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JOSEPH E. COSTANZA         Attorney General of Indiana KEVIN E. STEELE         Indianapolis, Indiana
BURKE COSTANZA & CUPPY                      
Merrillville, Indiana                     ANGELA L. MANSFIELD
                            Deputy Attorney General
                            Indianapolis, Indiana

JOHN S. MATONOVICH, personally and as                             )    
North Township Assessor,                                               )
BOOKER BLUMENBERG, personally and as                                   )
Calumet Township Assessor, and                                         )
HANK ADAMS, personally and as St. John                                 )
Township Assessor,                                                     )                    
             Petitioners,                                              )
v.                                                                     ) Cause No. 49T10-9809-TA-00111
STATE BOARD OF TAX COMMISSIONERS,                                      )                                             
                         Respondent.                                   )


February 15, 1999


    John S. Matonovich and other Lake County township assessors (hereinafter referred to collectively as Petitioners) have filed an original tax appeal challenging

portions of an order of the State Board of Tax Commissioners (State Board) requiring a reassessment of all real property in Lake County.See footnote 1

    A division of the State Board, the Division of Tax ReviewSee footnote 2 studied the need to reassess real property in Lake County. In its study, the Division of Tax Review concluded that there was a need to conduct a reassessment of all real property in Lake County due to an endemic problem with the uniformity of assessments within classes of property. See Ind. Const. art. X, § 1. On April 1, 1998, in response to the study, the State Board issued a Reassessment Resolution and Order. In the Reassessment Resolution and Order, the State Board found sufficient cause to hold hearings regarding the reassessment of all real property in Lake County.See footnote 3 On May 19 and 20, 1998, the State Board conducted those hearings.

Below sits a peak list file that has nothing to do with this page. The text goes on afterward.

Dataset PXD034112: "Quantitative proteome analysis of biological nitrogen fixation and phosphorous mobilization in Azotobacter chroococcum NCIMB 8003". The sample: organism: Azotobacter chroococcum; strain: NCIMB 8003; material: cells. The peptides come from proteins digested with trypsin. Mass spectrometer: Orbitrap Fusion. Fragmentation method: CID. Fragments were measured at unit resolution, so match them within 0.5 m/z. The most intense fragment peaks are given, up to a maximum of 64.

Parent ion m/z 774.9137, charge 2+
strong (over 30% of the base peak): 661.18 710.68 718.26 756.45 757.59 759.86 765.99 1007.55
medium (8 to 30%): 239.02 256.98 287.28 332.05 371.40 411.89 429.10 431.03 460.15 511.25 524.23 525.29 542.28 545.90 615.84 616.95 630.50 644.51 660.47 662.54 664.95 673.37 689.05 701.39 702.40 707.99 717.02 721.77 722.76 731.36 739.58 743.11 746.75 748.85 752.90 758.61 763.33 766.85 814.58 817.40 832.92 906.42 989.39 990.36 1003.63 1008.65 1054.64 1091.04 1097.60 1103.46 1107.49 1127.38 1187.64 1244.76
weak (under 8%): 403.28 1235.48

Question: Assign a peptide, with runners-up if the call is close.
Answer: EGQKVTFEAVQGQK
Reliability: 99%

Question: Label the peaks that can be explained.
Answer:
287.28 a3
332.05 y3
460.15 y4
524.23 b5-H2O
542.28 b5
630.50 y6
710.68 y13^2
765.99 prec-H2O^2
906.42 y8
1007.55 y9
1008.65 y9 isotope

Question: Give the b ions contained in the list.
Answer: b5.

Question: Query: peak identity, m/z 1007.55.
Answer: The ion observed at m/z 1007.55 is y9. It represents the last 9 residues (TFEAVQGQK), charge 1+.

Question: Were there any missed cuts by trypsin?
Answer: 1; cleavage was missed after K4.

On August 14, 1998, after considering the evidence presented at the hearings as well as supplemental evidence, the State Board ordered the reassessment of all real property in Lake County as of March 1, 2000 pursuant to the State Board's authority under section 6-1.1-4-9. In its order, the State Board stated that it would hire a contractor to conduct and oversee the reassessment. (State Bd. Ord. ¶¶ 53-54) The contractor would be paid out of the Lake County Reassessment Fund.See footnote 4 In addition, the

State Board ordered Lake County assessing officials to submit a statement detailing what assistance they could make available to the contractor hired by the State Board. (State Bd. Ord. ¶ 53).
    On September 11, 1998, the Petitioners filed this original tax appeal. On October 22, 1998, after hearing the arguments of counsel, the Court enjoined the State Board from contracting with any entity for purposes of allowing that entity to conduct the Lake County reassessment. On November 25, 1998, the Petitioners filed a motion for summary judgment. In its response, the State Board asked the Court to grant summary judgment in its favor.See footnote 5 On January 26, 1999, the Court heard the arguments of counsel on the Petitioners' motion, and the Court now issues its decision. Additional information will be supplied as necessary.

    Although neither party raises the issue of this Court's subject matter jurisdiction, the Court will do so sua sponte. See City Securities Corp. v. Department of State Revenue, No. 49T10-9505-TA-00049, slip op. at 4 (Ind. Tax Ct. Dec. 30, 1998). Nowhere in the statutory provisions governing reassessment orders is there any mention of judicial review procedures or remedies available to aggrieved parties.